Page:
This Is Your Brain on Financial Troubles

New research reveals the relationship between income drops and brain health.

Posted Nov 05, 2019

 John Hain. Pixabay, CC0.
Source: Image credit: John Hain. Pixabay, CC0.

Income and Health

“What does money mean to you?” If someone took a survey of Americans on this question, you might expect answers like these:

  • “Security.”
  •  “Status.”
  • “Peace of mind.”
  • “I could pay off my debts.”
  • “Dream vacations."
  •  “Buying anything I want.”
  • “Power.”

Probably very few people would reply that money means “a healthier brain.”  Yet a recent paper published in the online journal Neurology shows a strong correlation between drops in income in young adulthood and brain health in middle age. (Just to clarify, in this blog “brain health” refers to changes in the functioning and structure of the brain itself, as opposed to “mental health” which refers to well-being or distress in the mind.)

In a fascinating 2019 study by Dr. Leslie Grasset and associates, summarized here, 3287 young people between the ages of 23 and 35 were asked to report their annual pre-tax income every three to five years for 20 years, from 1990 to 2010. (These self-reports were one limitation of this study, as they could not be verified.) Then the researchers looked at drops in income and percentage change in income for participants. 

Using this data, researchers divided participants into three groups:

      Group 1: 1780 people who did not have an income drop.

      Group 2: 1108 people who had one drop of 25% or more

      Group 3: 399 people who had two or more drops of 25% or more

Participants were then given three different memory and thinking tests, all well-known tests related to cognitive functioning. Results and time taken to complete tasks were both noted. 

The results? Those with income drops scored lower in task completion and also took more time to complete tasks on one test, with each income drop associated with a lower score. On another test, having two or more income drops was associated with reduced executive functioning. Researchers got the same results after adjusting for high blood pressure, education level, physical activity and smoking, all factors which could have affected thinking skills. (On tests of verbal memory, there was no difference between the groups.)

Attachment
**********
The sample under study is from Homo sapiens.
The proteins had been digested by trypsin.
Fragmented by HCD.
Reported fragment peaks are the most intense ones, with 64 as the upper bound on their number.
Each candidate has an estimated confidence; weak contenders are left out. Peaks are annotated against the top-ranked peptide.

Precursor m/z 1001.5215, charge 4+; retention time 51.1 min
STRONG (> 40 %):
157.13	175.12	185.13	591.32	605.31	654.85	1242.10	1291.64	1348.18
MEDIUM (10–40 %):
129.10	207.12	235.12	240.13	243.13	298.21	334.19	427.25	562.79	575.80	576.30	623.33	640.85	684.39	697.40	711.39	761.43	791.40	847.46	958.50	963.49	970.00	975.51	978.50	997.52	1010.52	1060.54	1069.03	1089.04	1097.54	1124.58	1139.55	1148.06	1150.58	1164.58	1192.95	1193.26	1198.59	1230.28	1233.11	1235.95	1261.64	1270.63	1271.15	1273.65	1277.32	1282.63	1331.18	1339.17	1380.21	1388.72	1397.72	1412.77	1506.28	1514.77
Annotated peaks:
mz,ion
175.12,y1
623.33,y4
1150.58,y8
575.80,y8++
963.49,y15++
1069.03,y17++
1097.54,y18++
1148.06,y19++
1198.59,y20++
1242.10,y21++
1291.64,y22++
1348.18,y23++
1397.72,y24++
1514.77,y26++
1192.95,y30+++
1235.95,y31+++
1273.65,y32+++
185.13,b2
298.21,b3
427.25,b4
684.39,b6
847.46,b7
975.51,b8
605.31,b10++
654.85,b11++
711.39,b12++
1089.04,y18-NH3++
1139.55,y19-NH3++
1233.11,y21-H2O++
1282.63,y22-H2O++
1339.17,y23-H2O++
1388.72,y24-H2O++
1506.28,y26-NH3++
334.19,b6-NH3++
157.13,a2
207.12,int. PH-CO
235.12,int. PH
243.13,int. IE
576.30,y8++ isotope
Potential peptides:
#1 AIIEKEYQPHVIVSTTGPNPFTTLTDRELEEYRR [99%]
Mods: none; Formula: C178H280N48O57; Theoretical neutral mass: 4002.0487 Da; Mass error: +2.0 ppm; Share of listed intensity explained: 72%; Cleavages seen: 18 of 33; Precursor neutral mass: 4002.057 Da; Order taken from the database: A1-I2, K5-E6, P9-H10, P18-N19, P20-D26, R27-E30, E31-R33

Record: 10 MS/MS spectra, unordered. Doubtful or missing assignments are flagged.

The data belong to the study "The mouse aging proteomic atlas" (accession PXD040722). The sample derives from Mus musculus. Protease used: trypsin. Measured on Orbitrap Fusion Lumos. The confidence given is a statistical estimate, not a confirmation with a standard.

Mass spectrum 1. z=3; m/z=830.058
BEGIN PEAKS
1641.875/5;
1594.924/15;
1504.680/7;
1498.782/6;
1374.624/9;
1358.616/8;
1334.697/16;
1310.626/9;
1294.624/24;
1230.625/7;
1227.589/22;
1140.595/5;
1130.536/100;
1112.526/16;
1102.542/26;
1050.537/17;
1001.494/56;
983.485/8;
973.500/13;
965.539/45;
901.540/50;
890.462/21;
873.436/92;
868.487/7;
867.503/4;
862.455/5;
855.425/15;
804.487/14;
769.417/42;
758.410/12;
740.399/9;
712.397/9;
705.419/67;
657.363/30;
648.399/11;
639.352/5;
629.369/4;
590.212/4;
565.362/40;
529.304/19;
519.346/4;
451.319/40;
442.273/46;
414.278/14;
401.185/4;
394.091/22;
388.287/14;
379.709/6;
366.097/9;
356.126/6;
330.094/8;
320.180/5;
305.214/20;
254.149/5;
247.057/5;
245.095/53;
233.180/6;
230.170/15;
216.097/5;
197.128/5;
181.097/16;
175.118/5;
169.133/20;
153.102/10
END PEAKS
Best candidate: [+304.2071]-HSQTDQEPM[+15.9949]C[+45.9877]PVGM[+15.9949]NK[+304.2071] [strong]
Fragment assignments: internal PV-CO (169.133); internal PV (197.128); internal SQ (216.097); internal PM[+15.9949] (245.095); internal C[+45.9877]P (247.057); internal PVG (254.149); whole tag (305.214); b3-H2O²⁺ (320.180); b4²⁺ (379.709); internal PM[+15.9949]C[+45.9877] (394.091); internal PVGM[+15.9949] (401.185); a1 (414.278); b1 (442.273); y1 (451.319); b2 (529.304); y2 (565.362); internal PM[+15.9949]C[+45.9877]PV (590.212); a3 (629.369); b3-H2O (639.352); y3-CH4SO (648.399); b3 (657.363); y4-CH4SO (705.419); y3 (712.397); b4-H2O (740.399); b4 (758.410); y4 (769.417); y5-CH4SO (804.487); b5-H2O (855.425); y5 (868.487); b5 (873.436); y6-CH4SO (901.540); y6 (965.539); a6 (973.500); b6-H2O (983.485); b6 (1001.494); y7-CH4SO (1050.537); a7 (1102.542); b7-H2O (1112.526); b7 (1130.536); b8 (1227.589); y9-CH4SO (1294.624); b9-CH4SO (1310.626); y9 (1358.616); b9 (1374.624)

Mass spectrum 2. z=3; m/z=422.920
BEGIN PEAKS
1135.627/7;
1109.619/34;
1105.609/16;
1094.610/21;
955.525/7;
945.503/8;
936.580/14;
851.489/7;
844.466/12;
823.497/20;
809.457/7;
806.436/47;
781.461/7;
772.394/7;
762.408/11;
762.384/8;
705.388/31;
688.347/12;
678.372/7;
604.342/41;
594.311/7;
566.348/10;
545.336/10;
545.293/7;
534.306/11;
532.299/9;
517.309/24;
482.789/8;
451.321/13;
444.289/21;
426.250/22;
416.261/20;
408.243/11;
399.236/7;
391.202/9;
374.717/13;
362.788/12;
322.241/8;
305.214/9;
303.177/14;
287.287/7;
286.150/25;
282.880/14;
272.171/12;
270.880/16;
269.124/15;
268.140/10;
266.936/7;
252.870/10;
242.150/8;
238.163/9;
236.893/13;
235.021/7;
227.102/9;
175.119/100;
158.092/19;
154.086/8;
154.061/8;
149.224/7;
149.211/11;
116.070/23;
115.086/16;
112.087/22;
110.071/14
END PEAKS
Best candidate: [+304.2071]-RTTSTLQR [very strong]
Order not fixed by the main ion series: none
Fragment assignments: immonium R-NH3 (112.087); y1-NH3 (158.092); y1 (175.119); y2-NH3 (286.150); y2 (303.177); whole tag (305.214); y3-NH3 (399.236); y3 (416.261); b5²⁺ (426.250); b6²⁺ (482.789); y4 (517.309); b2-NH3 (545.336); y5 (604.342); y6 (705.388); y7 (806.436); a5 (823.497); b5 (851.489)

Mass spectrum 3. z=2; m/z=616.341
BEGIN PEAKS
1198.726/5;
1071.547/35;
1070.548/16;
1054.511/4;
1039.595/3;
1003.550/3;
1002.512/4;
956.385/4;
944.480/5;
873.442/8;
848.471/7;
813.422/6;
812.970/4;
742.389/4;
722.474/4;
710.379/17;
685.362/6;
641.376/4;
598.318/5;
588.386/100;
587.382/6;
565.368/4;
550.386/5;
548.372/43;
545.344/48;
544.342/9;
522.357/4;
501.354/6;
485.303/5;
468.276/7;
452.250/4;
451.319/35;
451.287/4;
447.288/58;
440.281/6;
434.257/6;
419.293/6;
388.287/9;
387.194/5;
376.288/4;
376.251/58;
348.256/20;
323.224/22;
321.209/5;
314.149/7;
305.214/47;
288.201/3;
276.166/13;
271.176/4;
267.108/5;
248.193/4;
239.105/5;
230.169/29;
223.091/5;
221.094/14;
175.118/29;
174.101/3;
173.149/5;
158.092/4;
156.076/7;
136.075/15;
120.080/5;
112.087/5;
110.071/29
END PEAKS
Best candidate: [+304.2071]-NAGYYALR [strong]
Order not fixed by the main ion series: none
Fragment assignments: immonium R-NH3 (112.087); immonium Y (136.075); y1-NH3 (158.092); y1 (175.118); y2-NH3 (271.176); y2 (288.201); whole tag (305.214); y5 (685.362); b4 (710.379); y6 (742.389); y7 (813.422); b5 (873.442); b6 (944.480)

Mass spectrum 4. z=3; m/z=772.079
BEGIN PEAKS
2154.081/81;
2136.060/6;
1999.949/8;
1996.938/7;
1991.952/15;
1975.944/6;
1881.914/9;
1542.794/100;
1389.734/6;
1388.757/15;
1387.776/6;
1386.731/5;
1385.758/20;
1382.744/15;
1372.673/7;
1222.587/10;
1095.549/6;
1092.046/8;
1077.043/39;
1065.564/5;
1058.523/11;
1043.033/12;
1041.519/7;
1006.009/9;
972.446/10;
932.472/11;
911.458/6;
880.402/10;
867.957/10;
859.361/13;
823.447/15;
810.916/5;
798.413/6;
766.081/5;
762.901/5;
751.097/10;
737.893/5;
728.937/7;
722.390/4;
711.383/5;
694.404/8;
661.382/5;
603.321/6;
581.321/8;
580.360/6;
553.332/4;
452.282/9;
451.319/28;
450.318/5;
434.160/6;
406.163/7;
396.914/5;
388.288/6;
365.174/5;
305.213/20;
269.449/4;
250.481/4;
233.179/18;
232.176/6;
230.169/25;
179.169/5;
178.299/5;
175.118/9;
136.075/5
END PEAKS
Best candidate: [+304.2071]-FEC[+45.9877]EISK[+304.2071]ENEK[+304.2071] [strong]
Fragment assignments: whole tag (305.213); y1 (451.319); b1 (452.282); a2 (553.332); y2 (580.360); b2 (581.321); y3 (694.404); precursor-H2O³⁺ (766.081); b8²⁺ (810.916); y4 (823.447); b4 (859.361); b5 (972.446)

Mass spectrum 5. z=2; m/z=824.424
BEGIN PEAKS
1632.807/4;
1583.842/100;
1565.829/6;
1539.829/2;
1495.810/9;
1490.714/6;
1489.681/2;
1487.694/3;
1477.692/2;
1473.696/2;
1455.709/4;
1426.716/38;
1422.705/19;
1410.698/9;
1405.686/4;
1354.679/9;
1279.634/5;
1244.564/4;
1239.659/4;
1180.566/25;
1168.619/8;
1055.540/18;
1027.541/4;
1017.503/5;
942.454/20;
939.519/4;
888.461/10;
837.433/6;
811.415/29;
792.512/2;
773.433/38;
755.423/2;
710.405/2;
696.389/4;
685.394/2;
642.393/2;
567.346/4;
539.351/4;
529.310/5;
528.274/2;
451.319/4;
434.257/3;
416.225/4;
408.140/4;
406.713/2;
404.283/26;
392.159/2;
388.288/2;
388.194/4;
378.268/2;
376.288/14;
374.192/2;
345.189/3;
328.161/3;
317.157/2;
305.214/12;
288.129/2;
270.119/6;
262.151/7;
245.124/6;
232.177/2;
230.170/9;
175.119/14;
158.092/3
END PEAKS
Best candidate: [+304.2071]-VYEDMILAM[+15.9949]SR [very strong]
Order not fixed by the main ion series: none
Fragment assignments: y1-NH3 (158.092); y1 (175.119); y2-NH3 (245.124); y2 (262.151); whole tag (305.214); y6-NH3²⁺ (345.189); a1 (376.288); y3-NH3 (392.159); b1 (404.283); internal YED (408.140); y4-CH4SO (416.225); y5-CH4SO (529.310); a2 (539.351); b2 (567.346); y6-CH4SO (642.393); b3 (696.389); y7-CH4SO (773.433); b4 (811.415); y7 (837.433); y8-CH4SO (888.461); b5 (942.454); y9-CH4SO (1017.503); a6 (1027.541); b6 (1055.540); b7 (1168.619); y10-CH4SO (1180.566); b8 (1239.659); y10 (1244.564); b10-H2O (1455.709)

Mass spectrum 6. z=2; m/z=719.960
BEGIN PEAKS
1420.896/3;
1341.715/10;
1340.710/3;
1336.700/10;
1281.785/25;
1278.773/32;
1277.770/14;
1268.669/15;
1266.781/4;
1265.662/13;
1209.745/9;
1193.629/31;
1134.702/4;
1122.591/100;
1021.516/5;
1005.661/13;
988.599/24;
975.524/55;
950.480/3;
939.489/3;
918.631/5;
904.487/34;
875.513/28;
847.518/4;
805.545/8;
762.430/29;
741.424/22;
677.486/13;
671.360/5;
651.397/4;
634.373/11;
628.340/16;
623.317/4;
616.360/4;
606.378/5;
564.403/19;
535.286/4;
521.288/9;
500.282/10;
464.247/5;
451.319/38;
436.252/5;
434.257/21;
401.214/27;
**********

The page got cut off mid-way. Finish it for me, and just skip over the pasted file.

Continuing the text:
In a direct measure of brain health, 707 of the above participants had MRIs at the beginning of the study and 20 years later.  People with two or more income drops had smaller brain volume and reduced brain connectivity than those with no income drops. 

Could poor cognitive skills have caused the drops in income instead of the other way around? To rule out the possibility that “reverse causation” was at the root of their findings, the researchers re-crunched the data using only participants with high education levels.  The results were similar.  The researchers also state that, “In line with our results, …the longer one experiences financial difficulties, the worse it is for the brain.” 

Interpreting the Results

Why would income volatility affect brain health?

The researchers mention and explore a variety of possible reasons:

  1.  People with a lower or unstable income might have limited access to health care providers, resulting in poor management of chronic diseases (like diabetes), as well as an inability to pay for mental health providers.
  2. The socioeconomic disadvantage has been associated with unhealthy habits that could lead to poor cognitive functioning, such as low physical activity, smoking, and overuse of alcohol. In this study, however, these health behaviors contributed only slightly to the results.
  3. Episodes of income volatility could increase depression, obesity, and hypertension which are associated with both poor cognitive health as well as physical health.  For example, research published earlier in 2019 found a correlation between income fluctuation and heart disease risk.